Belgorod attack a sign that Syrsky will harden terrorist methods

New Ukrainian top general expected to launch terrorist incursions against Russia’s demilitarized territory.

By Lucas Leiroz,
 journalist, researcher at the Center for Geostrategic Studies,
 geopolitical consultant

Kiev once again attacked Belgorod. In a brutal bombing raid against the Russian border city on February 15, neo-Nazi forces killed at least six people, including one child. The fact that the attack occurred in the first days of Aleksandr Syrsky’s military administration is perhaps a sign that the new Ukrainian top general will follow a strategy focused on terrorist incursions against Russia’s demilitarized zone.

The attack was carried out using a Western-supplied RM-70 “Vampire” multiple launch rocket system. Several missiles were fired against Belgorod, with more than a dozen of them being neutralized by Russian defense forces. Some missiles, however, hit civilian targets, resulting in casualties. It is possible that the number of deaths will increase in the coming days, considering that several people remain hospitalized with serious injuries.

Photos and videos recorded by local residents have been circulating on the internet showing the consequences of the bombings. As can be seen in the images, the targets did not have any military relevance, being facilities such as shopping centers and other commercial points. The absolute absence of military impact in the Ukrainian operation proves Kiev’s intention to kill civilians, which is why the attack can be classified as terrorist.

The repeated attacks against Belgorod – the same region where a few weeks ago Kiev shot down a plane with Ukrainian prisoners inside – have generated concern among local authorities. The regional government asked the population to remain on maximum alert, encouraging residents to seek shelter in safe facilities.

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There are some reasons why Belgorod is a city particularly targeted by Kiev for this type of terrorist incursion. As a border city and geographically close to Ukraine, Belgorod becomes a relatively easier target than other Russian territories, increasing the neo-Nazi regime’s interest in launching attacks in the region. Not by chance, in December, Ukrainian forces killed 25 Russians and injured more than 100 others during a violent attack on Belgorod.

Russian authorities have spoken out several times about the seriousness of such attacks, emphasizing that acts of terrorism are absolutely intolerable and that strikes in the undisputed and demilitarized zones of the Federation legitimize major retaliatory measures. As it condemns terror, Moscow does not retaliate with similar attacks, being careful to avoid civilian casualties. The focus of retaliatory operations is Ukrainian military and infrastructure facilities. In this sense, high-intensity Russian strikes against such targets are expected in the coming days.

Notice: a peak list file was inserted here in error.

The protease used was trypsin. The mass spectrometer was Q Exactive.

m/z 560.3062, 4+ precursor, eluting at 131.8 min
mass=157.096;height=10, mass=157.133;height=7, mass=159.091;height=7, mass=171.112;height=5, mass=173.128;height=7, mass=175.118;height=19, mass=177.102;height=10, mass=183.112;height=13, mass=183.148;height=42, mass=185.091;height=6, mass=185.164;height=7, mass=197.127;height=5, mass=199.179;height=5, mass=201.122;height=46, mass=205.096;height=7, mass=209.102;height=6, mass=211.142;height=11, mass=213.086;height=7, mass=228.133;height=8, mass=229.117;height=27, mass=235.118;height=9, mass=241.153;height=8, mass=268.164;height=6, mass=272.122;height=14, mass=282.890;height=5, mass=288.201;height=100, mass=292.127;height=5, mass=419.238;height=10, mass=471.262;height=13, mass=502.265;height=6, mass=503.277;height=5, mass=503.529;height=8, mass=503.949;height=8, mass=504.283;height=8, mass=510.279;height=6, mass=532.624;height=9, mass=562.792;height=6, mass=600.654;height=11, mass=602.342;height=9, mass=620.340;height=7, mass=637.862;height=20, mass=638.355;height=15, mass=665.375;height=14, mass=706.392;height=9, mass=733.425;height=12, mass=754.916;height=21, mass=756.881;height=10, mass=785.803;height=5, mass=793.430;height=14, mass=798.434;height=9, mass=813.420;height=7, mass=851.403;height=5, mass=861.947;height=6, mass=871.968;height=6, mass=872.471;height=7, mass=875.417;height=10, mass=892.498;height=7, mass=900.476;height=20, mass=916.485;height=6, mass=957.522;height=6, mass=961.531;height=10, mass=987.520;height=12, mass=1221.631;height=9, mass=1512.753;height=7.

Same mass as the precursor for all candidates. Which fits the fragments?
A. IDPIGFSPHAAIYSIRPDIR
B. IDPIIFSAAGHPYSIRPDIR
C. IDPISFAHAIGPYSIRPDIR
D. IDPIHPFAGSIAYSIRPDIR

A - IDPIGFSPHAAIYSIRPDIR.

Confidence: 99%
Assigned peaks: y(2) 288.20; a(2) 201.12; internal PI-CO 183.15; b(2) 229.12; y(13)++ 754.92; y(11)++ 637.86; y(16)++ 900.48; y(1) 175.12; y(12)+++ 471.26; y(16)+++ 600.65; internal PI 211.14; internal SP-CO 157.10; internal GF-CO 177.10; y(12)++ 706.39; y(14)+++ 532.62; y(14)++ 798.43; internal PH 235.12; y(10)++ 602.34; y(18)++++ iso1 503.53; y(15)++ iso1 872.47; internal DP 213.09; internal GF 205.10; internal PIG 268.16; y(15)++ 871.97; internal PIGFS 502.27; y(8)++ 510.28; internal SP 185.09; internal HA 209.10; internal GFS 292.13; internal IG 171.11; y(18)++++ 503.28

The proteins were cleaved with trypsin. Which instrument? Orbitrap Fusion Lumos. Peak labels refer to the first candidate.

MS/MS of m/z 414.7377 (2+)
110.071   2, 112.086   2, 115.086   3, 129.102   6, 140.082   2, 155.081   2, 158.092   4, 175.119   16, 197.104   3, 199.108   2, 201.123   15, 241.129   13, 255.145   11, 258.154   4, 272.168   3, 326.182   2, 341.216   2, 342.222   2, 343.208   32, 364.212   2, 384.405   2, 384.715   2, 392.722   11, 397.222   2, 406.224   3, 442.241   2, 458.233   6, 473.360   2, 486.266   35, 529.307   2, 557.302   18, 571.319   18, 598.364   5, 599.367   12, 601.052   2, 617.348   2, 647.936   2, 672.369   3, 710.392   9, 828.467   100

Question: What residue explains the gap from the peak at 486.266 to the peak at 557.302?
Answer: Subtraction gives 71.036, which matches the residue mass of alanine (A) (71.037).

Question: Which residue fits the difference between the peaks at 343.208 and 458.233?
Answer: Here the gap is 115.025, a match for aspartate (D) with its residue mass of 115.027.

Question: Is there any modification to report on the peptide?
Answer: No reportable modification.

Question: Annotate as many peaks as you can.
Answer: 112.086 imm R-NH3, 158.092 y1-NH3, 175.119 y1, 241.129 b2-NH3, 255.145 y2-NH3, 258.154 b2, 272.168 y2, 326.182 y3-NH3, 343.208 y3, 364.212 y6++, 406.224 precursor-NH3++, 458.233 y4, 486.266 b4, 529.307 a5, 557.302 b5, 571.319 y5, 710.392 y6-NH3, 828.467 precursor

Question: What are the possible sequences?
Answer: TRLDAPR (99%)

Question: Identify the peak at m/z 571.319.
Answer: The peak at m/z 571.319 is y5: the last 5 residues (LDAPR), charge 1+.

An interesting detail is that the attack occurred in the first days of Alesaksandr Syrsky’s military administration. The new commander-in-chief of the armed forces has generated expectations among analysts about what his stance will be in the current Ukrainian crisis. Some biased pro-Western experts believe that Syrsky will lead relevant strategic moves and allow Ukraine to “change the game” on the battlefield, while more realistic analysts claim that he will only repeat in current battles what he did previously in the “meat grinder” of Bakhmut, when he led Ukrainian troops in a suicide operation, generating unnecessary losses for Kiev.

Considering the incident in Belgorod, it is possible to predict that the tactics used by Syrsky will consist of a combination of a “meat grinder” on the front lines with the increase in terrorist operations on the border and demilitarized regions. This combination makes sense for current Ukrainian ambitions, since, weakened and without any chance of winning the war, the neo-Nazi regime just needs to strive to continue fighting in order to “prove” to its Western sponsors that it is “worth” receiving more weapons. Terrorist attacks have no strategic value from a military point of view, but work as operations of a psychological nature, leading Western public to think that Ukraine is capable of hitting Russia deeply – thus legitimizing the sending of long-range weapons.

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However, it is unlikely that Syrsky’s tactics will have a relevant effect in the long term. Ukraine is too weak to continue resisting retaliation for every terrorist act. If it suffers many massive Russian attacks, Kiev will quickly have completely destroyed its remaining military infrastructure. Furthermore, on the battlefield the Ukrainian regime is unable to continue creating new “meat grinders”. Kiev’s mobilization capacity is decreasing day by day, which is why it will not be possible to repeat new Bakhmut-like scenarios without militarily collapsing.

In parallel, it is necessary to highlight that these Ukrainian terrorist attacks are generating less and less positive effects on Western public opinion. Instead of proving itself capable of winning the war, Kiev simply proves itself as a state willing to kill innocent people to serve NATO’s interests. With the current growth of critical opinions on Ukraine in Western countries, the strategy of garnering support through terrorism could be truly “suicidal” for the neo-Nazi regime.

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